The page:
Nearly £1.2 billion of funding has been announced for Transport for London – but fares will likely still be increased, some bus services will still be chopped and more strike action could be launched over pension terms in future.
The long-term deal, lasting until March 2024, will help avoid large-scale cuts to services after passenger numbers plummeted during Covid lockdowns, the government said this afternoon.
It will support projects including new Piccadilly line trains, the repair of Hammersmith Bridge and the extension of the Northern Line, as well as other modernisations and upgrades.
Continued work on introducing driverless trains on the London Underground and pension reforms are part of the agreement.
The money is also predicted to protect against potential lost revenue as demand for services still remains uncertain.
Mayor Sadiq Khan noted ‘a number of key concessions’ had been won from the government, ‘moving us away from the managed decline of London’s transport network’.
But he has named the agreement ‘far from ideal’, revealing that TfL has still been left with a ‘significant funding gap’.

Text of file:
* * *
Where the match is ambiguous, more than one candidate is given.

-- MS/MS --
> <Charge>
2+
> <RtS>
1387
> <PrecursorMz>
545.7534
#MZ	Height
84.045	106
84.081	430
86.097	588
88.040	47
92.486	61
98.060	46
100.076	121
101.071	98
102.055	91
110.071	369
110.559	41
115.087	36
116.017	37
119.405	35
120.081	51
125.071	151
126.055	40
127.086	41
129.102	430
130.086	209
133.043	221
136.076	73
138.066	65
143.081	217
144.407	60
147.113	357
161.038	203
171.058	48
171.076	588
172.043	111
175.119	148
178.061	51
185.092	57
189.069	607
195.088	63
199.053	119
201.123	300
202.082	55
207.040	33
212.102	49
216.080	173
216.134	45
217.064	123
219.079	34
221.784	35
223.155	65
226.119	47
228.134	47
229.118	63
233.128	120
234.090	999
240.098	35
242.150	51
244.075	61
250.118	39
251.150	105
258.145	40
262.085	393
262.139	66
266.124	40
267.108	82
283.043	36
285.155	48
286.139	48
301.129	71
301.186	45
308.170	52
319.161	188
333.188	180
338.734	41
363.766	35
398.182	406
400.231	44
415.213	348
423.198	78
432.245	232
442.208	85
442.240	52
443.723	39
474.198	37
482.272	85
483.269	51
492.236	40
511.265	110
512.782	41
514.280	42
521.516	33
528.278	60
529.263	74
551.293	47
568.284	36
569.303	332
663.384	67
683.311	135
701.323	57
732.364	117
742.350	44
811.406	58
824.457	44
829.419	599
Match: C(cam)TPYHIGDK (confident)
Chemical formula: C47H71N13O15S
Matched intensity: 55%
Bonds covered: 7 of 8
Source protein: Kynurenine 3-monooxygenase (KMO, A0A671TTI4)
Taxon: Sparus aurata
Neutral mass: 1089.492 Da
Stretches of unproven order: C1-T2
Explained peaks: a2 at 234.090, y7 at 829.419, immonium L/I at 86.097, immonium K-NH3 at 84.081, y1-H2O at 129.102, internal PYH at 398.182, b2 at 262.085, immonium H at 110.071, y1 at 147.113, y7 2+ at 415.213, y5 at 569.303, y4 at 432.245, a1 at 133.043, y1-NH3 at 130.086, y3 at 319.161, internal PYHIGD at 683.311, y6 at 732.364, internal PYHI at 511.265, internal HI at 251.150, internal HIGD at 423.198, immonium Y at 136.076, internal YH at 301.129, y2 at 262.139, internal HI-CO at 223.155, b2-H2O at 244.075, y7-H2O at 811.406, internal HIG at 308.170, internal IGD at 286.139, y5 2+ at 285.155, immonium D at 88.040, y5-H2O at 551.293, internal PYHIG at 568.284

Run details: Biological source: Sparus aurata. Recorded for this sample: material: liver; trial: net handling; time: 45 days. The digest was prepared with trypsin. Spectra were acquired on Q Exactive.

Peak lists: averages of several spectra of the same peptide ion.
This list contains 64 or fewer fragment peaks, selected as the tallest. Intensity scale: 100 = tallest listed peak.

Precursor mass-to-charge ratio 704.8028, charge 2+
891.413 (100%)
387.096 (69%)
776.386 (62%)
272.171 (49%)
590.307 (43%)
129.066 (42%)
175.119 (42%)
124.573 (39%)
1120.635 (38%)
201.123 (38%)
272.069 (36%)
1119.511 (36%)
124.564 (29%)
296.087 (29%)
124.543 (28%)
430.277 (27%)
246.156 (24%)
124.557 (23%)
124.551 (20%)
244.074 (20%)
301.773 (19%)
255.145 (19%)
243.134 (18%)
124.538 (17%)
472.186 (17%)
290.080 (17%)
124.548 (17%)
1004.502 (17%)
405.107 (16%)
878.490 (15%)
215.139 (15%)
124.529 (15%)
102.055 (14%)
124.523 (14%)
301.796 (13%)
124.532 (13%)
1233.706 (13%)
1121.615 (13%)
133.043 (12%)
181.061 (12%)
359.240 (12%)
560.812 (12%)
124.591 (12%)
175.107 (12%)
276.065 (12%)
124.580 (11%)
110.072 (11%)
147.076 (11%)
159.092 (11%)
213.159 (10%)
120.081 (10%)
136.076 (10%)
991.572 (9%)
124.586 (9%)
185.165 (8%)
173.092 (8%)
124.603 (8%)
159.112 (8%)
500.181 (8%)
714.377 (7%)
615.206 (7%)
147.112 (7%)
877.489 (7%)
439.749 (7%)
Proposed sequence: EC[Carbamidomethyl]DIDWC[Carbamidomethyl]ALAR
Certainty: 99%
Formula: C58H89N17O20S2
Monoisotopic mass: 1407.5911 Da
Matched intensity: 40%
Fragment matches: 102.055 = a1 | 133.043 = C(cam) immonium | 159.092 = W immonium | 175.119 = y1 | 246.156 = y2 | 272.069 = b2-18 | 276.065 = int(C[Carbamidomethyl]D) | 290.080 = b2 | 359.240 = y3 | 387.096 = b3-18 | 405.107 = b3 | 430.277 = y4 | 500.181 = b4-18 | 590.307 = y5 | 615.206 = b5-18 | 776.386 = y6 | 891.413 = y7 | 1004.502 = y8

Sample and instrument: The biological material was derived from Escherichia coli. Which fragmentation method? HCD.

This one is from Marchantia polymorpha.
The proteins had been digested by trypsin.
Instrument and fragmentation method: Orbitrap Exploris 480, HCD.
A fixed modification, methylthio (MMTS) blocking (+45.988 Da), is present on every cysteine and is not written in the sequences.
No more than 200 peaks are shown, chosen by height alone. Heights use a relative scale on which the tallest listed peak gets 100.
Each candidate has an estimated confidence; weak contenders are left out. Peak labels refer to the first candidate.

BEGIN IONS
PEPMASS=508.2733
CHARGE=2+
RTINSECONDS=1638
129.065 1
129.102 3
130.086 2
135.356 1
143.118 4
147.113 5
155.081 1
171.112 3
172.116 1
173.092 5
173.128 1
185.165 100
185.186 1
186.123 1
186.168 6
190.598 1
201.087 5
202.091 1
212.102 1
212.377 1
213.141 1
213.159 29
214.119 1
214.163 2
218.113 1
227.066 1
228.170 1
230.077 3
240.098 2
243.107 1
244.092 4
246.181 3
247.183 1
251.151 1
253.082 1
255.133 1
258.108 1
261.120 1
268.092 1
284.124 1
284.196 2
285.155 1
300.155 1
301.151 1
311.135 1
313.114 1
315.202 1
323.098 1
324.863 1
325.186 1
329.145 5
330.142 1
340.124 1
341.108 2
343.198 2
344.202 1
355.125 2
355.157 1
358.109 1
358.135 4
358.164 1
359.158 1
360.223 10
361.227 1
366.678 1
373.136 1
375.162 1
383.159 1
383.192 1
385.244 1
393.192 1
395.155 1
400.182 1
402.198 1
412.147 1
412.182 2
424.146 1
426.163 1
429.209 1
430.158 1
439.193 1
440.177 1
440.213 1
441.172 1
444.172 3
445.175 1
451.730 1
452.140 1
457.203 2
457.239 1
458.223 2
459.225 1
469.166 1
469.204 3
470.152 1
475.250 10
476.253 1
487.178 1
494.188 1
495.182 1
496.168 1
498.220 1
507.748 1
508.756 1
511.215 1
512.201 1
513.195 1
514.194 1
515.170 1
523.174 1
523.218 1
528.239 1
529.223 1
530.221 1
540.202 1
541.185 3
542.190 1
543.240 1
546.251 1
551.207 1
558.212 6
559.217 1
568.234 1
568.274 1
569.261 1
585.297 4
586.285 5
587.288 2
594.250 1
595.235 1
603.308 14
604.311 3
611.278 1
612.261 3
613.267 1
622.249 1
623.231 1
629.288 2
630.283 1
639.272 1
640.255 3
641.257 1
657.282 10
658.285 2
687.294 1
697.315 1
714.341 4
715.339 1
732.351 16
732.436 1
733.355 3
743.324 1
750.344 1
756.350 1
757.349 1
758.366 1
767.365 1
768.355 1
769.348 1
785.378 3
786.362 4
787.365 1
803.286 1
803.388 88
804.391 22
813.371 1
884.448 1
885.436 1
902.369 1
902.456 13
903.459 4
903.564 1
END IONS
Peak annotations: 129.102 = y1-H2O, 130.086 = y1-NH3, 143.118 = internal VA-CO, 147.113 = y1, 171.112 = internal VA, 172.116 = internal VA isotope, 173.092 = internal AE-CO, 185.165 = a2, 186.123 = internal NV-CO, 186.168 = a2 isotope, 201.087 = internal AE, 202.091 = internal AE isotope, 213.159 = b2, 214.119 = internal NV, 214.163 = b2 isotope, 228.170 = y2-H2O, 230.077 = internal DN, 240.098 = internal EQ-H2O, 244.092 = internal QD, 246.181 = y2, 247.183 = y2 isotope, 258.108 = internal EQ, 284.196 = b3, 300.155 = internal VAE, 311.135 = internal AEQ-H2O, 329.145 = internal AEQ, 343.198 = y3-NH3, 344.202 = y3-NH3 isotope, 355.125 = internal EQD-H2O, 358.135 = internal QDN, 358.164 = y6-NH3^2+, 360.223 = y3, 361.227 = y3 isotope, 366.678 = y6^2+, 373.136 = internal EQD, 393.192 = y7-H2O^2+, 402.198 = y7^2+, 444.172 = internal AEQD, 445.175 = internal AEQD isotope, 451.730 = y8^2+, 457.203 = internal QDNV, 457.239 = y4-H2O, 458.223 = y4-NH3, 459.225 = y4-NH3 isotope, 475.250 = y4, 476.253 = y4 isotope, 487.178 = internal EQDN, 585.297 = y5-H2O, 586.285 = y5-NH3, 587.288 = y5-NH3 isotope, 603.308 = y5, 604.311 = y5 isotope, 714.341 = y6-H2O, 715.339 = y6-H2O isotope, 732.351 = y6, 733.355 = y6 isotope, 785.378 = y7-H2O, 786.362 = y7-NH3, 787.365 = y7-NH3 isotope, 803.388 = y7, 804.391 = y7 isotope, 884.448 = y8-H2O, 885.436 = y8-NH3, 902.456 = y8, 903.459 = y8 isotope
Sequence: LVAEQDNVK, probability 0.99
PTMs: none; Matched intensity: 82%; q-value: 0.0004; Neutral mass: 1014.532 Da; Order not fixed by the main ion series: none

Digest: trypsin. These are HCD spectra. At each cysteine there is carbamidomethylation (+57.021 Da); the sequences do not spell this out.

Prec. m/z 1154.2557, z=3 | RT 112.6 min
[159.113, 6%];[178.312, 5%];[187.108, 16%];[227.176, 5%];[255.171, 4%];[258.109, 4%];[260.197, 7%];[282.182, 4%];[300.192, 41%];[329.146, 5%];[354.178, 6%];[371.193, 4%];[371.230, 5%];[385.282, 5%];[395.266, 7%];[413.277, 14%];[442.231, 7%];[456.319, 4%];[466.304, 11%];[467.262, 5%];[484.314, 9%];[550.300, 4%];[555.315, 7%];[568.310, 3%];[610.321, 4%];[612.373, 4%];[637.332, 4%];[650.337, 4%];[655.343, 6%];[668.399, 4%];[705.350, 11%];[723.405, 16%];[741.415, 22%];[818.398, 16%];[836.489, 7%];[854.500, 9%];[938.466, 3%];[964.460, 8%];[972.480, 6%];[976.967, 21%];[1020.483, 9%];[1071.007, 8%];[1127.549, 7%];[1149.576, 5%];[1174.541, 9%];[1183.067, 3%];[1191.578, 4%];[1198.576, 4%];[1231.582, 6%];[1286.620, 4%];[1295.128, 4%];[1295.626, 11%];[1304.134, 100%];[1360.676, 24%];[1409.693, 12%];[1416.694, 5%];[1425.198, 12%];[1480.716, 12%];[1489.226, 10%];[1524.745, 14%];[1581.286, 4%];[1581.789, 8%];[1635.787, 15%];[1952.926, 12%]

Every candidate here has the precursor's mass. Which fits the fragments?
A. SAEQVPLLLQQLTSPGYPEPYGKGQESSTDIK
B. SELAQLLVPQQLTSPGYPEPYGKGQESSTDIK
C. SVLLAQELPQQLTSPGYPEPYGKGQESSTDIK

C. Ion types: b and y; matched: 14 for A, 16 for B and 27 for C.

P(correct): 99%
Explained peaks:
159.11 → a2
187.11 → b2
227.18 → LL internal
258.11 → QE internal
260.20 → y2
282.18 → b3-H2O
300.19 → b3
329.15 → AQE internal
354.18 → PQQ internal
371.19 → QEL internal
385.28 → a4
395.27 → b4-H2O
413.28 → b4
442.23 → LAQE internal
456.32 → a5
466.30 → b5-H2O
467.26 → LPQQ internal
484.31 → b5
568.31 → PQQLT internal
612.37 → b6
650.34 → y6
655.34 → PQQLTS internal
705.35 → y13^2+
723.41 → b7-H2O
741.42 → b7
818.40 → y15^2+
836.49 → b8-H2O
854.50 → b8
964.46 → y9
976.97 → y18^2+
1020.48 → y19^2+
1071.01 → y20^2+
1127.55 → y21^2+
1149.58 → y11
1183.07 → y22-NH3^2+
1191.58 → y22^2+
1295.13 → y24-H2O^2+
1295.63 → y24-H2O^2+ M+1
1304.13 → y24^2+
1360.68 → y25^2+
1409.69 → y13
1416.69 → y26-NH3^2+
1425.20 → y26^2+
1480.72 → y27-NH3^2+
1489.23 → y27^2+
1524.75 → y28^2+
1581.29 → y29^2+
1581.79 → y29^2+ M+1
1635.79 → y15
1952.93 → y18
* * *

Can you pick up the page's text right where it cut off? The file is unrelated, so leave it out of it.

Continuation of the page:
‘There are also onerous strings attached, such as the government’s condition requiring TfL to come up with options for reform of TfL’s pension scheme at pace, which could well lead to more industrial action and more disruption for commuters’, he said.
‘We will need to progress with our plans to further modernise our organisation and make ourselves even more efficient, and we will still face a series of tough choices in the future, but London will move away from the managed decline of the transport network.’
Transport Secretary Grant Shapps said: ‘For over two years now we’ve time and again shown our unwavering commitment to London and the transport network it depends on, but we have to be fair to taxpayers across the entire country.
‘This deal more than delivers for Londoners and even matches the mayor’s own pre-pandemic spending plans, but for this to work the mayor must follow through on his promises to get TfL back on a steady financial footing, stop relying on Government bailouts and take responsibility for his actions.
‘Now is the time to put politics to one side and get on with the job – Londoners depend on it.’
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